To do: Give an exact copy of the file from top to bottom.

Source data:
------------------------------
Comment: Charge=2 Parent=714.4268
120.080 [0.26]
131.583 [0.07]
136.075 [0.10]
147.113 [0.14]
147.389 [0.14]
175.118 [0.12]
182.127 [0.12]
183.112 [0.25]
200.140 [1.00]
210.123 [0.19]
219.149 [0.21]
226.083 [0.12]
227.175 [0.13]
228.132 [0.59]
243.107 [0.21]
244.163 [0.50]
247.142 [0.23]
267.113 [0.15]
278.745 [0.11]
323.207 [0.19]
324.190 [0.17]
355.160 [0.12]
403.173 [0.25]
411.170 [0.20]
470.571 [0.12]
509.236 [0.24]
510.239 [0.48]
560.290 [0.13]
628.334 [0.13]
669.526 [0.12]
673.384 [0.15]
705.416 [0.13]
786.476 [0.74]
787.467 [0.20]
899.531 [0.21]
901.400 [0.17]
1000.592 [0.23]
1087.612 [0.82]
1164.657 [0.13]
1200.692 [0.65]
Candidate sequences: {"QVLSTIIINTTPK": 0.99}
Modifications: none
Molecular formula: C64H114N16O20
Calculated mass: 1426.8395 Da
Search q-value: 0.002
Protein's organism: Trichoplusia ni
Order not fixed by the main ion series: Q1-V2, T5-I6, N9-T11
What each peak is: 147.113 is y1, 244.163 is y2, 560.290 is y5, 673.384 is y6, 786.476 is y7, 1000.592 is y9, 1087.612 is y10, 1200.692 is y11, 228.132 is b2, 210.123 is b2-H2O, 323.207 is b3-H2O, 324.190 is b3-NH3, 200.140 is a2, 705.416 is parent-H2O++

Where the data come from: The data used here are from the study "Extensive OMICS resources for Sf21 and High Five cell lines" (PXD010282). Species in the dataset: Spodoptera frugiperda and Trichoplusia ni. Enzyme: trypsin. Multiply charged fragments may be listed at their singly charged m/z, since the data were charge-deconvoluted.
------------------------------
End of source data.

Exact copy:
Comment: Charge=2 Parent=714.4268
120.080 [0.26]
131.583 [0.07]
136.075 [0.10]
147.113 [0.14]
147.389 [0.14]
175.118 [0.12]
182.127 [0.12]
183.112 [0.25]
200.140 [1.00]
210.123 [0.19]
219.149 [0.21]
226.083 [0.12]
227.175 [0.13]
228.132 [0.59]
243.107 [0.21]
244.163 [0.50]
247.142 [0.23]
267.113 [0.15]
278.745 [0.11]
323.207 [0.19]
324.190 [0.17]
355.160 [0.12]
403.173 [0.25]
411.170 [0.20]
470.571 [0.12]
509.236 [0.24]
510.239 [0.48]
560.290 [0.13]
628.334 [0.13]
669.526 [0.12]
673.384 [0.15]
705.416 [0.13]
786.476 [0.74]
787.467 [0.20]
899.531 [0.21]
901.400 [0.17]
1000.592 [0.23]
1087.612 [0.82]
1164.657 [0.13]
1200.692 [0.65]
Candidate sequences: {"QVLSTIIINTTPK": 0.99}
Modifications: none
Molecular formula: C64H114N16O20
Calculated mass: 1426.8395 Da
Search q-value: 0.002
Protein's organism: Trichoplusia ni
Order not fixed by the main ion series: Q1-V2, T5-I6, N9-T11
What each peak is: 147.113 is y1, 244.163 is y2, 560.290 is y5, 673.384 is y6, 786.476 is y7, 1000.592 is y9, 1087.612 is y10, 1200.692 is y11, 228.132 is b2, 210.123 is b2-H2O, 323.207 is b3-H2O, 324.190 is b3-NH3, 200.140 is a2, 705.416 is parent-H2O++

Where the data come from: The data used here are from the study "Extensive OMICS resources for Sf21 and High Five cell lines" (PXD010282). Species in the dataset: Spodoptera frugiperda and Trichoplusia ni. Enzyme: trypsin. Multiply charged fragments may be listed at their singly charged m/z, since the data were charge-deconvoluted.